First proposed on Sept. 26, the ban on using trans fats in restaurant cooking stirred up a hornets' nest of positive and negative reactions, as proponents lent vociferous support for the move -- going as far as to hold a rally across the street from where the proposal was considered in a public forum -- while opponents maintained that trans fats were not dangerous in the small amounts used in restaurants.
Originally, the proposal gave restaurants six months to switch to oils, margarines and shortening that contain less than 0.5 gram of trans fat per serving, and 18 months to serve foods containing the same amount. Some felt that deadline was unrealistic, so the final ban requires restaurants to stop using trans fat cooking oils by July and then stop serving any foods containing trans fats by July 2008. The American Heart Association warned that giving restaurants too little time to make the switch could cause them to return to oils high in saturated fats, which are considered less harmful than trans fats, but can still increase the risk of atherosclerosis and coronary heart disease.
Trans fats are created when hydrogen is added to liquid oils to transform them to solid fats, usually in order to increase a product's shelf life, and are found in processed foods like pizza dough, cookies and pre-made pancake mix. According to FDA figures, the average American consumes 4.7 pounds of trans fats annually. Health advocates are celebrating the NYC ban because studies have shown that less than 5 grams a day of trans fats can raise heart disease risk by as much as 25 percent through the increase of LDL (bad) cholesterol levels and the simultaneous reduction of HDL (good) cholesterol levels.
"This is a great victory for the health of New York citizens," said Mike Adams, author of the books, "Poison in the Food: Hydrogenated Oils" and Grocery Warning." "It sends a powerful message to fast food restaurants and food producers, warning them that we will no longer look the other way when it comes to dangerous, health-harming food ingredients."
New York Mayor Michael Bloomberg assured citizens that no one was trying to take away french fries and hamburgers.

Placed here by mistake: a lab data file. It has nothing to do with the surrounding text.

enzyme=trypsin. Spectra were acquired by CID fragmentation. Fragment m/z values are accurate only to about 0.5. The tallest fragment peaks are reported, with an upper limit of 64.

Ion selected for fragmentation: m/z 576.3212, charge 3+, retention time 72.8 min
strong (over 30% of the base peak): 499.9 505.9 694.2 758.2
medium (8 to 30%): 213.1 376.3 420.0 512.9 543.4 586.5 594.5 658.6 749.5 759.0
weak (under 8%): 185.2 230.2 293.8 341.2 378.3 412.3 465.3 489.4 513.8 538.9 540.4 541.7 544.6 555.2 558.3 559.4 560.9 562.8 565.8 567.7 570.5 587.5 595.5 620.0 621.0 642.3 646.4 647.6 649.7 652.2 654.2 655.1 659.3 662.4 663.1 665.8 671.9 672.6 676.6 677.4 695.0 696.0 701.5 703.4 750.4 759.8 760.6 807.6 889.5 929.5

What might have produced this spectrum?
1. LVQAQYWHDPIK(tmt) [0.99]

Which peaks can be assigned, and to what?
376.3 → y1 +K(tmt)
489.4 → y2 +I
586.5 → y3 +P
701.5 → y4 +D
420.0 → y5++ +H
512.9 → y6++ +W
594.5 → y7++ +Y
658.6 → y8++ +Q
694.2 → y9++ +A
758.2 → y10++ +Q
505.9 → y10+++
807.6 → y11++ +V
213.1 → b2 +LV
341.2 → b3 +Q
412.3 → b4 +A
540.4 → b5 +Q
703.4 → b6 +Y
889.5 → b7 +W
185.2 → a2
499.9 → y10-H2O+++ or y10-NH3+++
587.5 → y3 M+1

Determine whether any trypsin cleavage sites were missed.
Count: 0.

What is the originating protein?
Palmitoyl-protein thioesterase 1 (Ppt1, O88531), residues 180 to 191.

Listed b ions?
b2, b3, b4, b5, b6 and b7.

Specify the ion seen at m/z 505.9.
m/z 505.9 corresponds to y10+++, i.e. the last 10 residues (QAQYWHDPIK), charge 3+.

"I love those things, too," he said. "But if you can make them with something that is less damaging to your health, we should do that."
Some food makers and major restaurant chains such as KFC and Wendy's preempted the ban and voluntarily discontinued the use of trans fats after the FDA began requiring it be listed on food labels. McDonald's Corp. reported that it has been experimenting with healthier oils, but has not made a final switch yet. Other food makers and restaurant chains are upset over the ban because it means they must change food recopies, interrupt their supply operations, and spend money and time trying to convince customers that their foods will not suffer for the change.
If Denmark is anything to go by, the latter issue should not cause much of a problem. The Danish government banned trans fats from its restaurants more than two years ago, and an Associated Press interview of some citizens and lawmakers there found that few people felt foods were less tasty because of the ban.
The idea is gaining momentum in other U.S. cities as well, as Chicago announced it was considering its own trans fat law. Under this regulation, trans fats would not be totally banned, but the levels that restaurants are authorized to use would be severely restricted. Also, only the large restaurants, making more than $20 million a year in sales, would be subject to the restriction.